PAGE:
Asal and Ghazal*- Written by Nader Musavi
3 December 2015
Asal and Ghazal, the twin sisters
I was installing the shelves when I heard a voice saying: “I want to talk to Mr. Musavi, himself.” I came out and saw a young woman with three girls and a grandma. I greeted them. The young lady also greeted me and said, “Mr. Musavi, you do not remember me, I am Shokoufeh, your former student.” I did not recognize her. I said sorry I do not remember. She repeated: I am Shokoufeh … I was your student in the first year and I studied here until the tenth grade. I remember when she told her last name and explained a little. I was their math and Persian Language teacher. She had four daughters. Two of them were first graders and one of them was in fifth grade. They had just arrived from Afghanistan. Her mother greeted me and said: knock on wood! you have not changed at all since ten years ago, only your hair has turned to white a little and you have become fatter. I said how much more you wanted me to change? She said: “I meant that you are still humorous and smiley!” The grandma continued: ” It’s really nice to see that the school is still open. My three daughters studied with you until we returned to Kabul. We have just arrived from Afghanistan. We wanted to go abroad but we couldn’t. The children could not enroll in governmental school. I was looking for a school, I was not sure if you were still here. I asked many people until I found the school. Now I have brought these three of my grandchildren to register. There is no job, no life and no safety in Kabul, and everyone is wandering and homeless. She complained much about the situation in Kabul and Afghanistan and the misery of the people there, and said: “we also made a mistake by returning.”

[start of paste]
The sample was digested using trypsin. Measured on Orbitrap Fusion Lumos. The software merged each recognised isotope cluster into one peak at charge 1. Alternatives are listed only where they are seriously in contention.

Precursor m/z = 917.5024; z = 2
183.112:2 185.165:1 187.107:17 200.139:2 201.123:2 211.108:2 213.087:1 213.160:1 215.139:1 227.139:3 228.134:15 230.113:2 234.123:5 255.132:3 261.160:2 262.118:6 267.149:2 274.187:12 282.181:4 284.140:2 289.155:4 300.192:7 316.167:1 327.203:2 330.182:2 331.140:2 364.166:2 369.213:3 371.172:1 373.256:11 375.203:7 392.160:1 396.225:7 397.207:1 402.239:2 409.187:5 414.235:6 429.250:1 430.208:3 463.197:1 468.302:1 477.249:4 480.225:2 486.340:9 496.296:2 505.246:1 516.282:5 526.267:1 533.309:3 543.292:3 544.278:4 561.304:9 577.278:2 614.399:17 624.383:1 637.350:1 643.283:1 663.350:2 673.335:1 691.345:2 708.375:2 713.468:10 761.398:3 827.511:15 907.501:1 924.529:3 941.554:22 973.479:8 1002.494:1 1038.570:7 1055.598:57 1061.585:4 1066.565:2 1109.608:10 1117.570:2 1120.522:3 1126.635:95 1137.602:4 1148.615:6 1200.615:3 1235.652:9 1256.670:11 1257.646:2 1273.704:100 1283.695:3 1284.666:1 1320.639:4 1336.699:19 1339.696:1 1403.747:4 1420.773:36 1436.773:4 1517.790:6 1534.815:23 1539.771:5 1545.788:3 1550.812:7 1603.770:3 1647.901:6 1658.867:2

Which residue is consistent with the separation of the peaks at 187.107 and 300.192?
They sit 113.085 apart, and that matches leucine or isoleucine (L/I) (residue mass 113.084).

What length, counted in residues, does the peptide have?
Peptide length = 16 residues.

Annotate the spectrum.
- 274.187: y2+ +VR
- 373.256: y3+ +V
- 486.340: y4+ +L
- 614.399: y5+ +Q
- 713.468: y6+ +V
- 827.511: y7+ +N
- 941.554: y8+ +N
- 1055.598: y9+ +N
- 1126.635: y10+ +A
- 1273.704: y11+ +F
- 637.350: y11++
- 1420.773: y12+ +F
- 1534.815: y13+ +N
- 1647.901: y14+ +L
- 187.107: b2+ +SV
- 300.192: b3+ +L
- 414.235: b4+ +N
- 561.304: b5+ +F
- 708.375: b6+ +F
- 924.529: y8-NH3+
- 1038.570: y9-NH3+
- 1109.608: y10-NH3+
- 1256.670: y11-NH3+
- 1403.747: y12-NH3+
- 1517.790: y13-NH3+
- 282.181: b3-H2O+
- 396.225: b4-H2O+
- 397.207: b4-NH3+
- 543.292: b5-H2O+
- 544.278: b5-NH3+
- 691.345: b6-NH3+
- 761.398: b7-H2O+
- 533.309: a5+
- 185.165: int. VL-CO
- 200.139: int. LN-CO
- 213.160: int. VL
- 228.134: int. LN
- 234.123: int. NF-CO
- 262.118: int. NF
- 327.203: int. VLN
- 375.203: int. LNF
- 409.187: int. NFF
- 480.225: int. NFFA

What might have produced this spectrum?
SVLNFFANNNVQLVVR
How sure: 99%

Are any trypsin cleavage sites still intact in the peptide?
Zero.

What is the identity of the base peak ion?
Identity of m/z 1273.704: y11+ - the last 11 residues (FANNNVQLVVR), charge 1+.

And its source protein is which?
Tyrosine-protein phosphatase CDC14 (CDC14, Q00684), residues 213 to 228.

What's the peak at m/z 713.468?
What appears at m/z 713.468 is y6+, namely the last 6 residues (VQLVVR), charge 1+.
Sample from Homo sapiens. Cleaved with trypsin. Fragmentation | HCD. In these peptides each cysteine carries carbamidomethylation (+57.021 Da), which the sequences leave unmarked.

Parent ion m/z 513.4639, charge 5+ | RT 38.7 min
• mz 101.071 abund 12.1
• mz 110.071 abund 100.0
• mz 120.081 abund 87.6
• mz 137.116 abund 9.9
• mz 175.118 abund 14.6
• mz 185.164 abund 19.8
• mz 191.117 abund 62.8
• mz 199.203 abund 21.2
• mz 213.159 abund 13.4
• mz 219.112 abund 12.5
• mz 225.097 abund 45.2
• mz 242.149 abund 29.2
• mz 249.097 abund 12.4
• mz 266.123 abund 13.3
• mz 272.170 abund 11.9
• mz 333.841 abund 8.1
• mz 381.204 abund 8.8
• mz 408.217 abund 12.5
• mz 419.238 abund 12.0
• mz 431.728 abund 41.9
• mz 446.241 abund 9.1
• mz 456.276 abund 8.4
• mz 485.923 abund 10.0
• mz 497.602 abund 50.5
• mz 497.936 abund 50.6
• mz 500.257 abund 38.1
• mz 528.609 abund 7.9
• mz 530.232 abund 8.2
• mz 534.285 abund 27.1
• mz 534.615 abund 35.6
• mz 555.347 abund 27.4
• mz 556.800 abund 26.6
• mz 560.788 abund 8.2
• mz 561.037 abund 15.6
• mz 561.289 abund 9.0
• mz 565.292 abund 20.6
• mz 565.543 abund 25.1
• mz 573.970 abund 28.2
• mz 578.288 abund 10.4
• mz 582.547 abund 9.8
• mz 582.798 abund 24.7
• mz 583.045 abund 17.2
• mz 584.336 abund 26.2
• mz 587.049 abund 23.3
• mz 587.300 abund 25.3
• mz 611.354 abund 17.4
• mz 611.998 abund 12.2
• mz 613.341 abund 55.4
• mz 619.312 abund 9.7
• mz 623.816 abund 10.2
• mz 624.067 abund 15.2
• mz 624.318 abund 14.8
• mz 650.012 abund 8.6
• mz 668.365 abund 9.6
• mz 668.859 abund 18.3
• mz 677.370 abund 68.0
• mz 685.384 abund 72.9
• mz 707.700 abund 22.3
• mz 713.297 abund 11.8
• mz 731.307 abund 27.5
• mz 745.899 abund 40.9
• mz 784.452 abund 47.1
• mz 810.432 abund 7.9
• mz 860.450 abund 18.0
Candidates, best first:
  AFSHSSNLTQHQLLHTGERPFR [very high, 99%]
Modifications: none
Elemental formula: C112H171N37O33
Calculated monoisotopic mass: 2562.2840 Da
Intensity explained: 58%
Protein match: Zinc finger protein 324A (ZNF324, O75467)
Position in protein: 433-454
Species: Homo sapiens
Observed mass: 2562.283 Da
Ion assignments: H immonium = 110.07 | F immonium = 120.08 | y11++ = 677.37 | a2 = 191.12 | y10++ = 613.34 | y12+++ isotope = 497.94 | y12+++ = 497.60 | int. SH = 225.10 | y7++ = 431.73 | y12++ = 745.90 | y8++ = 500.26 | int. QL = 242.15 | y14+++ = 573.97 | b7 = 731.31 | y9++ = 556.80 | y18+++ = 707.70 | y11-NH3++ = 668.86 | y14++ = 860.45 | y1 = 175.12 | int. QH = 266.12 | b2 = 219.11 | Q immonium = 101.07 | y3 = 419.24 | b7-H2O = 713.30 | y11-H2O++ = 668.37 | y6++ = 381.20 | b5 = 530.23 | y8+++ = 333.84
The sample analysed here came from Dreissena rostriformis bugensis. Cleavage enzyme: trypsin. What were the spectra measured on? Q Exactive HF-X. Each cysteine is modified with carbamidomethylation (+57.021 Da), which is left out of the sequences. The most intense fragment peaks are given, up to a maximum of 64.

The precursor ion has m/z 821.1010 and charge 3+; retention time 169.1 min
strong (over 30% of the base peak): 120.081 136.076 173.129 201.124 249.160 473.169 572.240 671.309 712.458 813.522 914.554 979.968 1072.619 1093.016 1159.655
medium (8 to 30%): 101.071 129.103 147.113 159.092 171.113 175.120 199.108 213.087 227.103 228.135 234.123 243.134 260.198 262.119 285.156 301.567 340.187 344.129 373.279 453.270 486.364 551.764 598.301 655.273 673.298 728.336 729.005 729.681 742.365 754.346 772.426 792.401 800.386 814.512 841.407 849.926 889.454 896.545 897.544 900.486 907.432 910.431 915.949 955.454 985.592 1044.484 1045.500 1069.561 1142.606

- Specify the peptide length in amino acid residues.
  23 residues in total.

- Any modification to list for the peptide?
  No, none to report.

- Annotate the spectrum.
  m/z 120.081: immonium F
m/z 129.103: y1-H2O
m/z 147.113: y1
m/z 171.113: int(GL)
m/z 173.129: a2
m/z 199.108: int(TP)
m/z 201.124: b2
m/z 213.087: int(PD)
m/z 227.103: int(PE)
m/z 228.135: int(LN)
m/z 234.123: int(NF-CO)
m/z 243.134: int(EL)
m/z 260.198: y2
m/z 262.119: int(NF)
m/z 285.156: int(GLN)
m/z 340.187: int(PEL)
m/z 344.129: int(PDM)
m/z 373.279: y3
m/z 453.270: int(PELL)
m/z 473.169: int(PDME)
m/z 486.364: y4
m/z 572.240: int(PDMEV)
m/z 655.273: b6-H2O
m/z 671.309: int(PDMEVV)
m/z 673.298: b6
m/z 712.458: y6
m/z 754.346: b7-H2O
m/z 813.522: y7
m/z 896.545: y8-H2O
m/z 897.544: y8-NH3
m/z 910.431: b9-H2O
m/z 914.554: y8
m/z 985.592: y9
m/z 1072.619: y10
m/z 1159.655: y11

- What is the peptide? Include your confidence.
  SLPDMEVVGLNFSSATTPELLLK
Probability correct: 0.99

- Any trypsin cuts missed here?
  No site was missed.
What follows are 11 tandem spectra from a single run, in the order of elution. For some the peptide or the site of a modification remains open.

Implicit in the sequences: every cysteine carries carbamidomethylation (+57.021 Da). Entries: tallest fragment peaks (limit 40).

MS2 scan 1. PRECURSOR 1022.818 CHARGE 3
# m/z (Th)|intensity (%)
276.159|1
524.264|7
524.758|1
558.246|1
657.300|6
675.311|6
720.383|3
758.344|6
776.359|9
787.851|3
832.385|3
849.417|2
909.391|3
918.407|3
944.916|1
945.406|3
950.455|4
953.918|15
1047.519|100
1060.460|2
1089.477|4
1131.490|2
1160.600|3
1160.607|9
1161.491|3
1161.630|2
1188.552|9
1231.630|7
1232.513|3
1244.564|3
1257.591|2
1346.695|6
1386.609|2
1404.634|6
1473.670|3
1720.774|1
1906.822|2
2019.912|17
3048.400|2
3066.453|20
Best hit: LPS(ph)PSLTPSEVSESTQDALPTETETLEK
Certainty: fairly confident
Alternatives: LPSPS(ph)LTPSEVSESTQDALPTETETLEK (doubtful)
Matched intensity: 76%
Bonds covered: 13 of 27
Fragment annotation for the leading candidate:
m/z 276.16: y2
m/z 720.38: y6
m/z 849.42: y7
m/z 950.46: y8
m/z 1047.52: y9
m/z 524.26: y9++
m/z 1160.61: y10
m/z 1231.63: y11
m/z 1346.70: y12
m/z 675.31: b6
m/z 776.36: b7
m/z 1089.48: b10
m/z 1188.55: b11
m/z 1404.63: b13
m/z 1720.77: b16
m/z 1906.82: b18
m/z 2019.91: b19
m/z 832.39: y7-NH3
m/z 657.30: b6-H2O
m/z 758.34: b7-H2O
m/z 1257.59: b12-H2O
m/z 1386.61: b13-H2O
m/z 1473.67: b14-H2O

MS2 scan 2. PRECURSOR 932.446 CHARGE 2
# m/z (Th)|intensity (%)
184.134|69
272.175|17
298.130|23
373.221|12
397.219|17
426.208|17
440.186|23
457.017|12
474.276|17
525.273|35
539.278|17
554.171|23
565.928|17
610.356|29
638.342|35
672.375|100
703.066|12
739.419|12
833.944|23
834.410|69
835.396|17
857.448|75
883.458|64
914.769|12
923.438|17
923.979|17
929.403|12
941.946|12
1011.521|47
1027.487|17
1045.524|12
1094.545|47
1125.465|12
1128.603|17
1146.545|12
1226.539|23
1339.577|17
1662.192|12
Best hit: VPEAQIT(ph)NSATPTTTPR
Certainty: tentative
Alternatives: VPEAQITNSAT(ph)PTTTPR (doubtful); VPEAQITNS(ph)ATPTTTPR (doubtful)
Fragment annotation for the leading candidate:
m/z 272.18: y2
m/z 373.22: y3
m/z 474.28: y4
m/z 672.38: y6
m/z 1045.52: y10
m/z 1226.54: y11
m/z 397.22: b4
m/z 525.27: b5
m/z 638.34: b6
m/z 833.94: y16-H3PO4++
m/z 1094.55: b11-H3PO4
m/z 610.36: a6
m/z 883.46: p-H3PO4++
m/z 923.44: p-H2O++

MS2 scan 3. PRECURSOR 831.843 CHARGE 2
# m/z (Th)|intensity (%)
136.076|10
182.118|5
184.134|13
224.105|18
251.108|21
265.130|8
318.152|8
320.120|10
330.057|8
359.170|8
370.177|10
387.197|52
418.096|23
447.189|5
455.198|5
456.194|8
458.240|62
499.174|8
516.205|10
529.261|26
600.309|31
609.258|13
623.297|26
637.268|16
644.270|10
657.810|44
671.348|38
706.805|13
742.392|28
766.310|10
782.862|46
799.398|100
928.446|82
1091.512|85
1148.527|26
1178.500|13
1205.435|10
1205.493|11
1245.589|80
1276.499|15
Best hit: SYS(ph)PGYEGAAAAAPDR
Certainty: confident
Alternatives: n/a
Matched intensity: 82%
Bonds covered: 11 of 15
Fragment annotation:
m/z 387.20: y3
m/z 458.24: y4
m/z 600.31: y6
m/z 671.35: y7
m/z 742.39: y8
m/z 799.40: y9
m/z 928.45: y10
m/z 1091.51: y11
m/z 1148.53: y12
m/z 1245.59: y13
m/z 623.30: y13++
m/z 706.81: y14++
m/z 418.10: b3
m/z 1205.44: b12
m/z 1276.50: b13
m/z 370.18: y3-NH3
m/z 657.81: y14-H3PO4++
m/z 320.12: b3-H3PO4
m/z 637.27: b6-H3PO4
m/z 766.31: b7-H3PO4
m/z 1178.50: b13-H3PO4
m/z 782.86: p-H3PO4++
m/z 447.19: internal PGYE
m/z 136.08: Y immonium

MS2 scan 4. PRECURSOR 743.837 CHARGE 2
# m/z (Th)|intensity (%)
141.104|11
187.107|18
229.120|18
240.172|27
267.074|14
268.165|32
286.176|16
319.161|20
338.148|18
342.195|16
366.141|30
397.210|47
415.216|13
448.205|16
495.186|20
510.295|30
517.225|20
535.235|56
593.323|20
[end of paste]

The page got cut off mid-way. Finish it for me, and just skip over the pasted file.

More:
We took an evaluation test from their fifth grade daughter. She was good. We enrolled her in the same grade. Although almost two months have passed since the beginning of the academic year, by insistence, we had to enroll the other two in the first grade. I told them that it was too late and the children had learned a few lessons, but they insisted on the intelligence of their daughters and learning the Qur’an at home, and that they would help them reach the rest of the students. One of them was Ghazal and the other was Tamkin. They are twins and look alike. I told Tamkin that we will register you under one condition to change your name to Asal. She looked at her older sister and smiled. When they were leaving, I asked her name again. She said: Tamkin! I said we will call you whatever you like, but Asal suits you better and it is as beautiful as your face and it is also harmonized with your sister’s name: Asal and Ghazal!
A few days later and on a snowy day, I went to their classroom and asked their teacher about Asal and Ghazal, the teacher said that they are absent. I asked the teacher about their name and she said that she is now Asal in the class attendance list and all her classmates also call her, Asal.
In Afghanistan, most children’s names are Arabic which are very difficult and complicated, and mostly compound with 2 parts, which makes it more difficult to call both for the children themselves and for others. I do not know what the philosophy of such naming is. I remember in the first years of school we had a student named “Abdul Jamshid”! His mother was also very proud of this name and in spite of talking to her, she refused to change her son’s name and it remained the same “Abdul Jamshid” until the end!
* Asal: the honey
*Ghazal: Lyric in poems(Sonnet)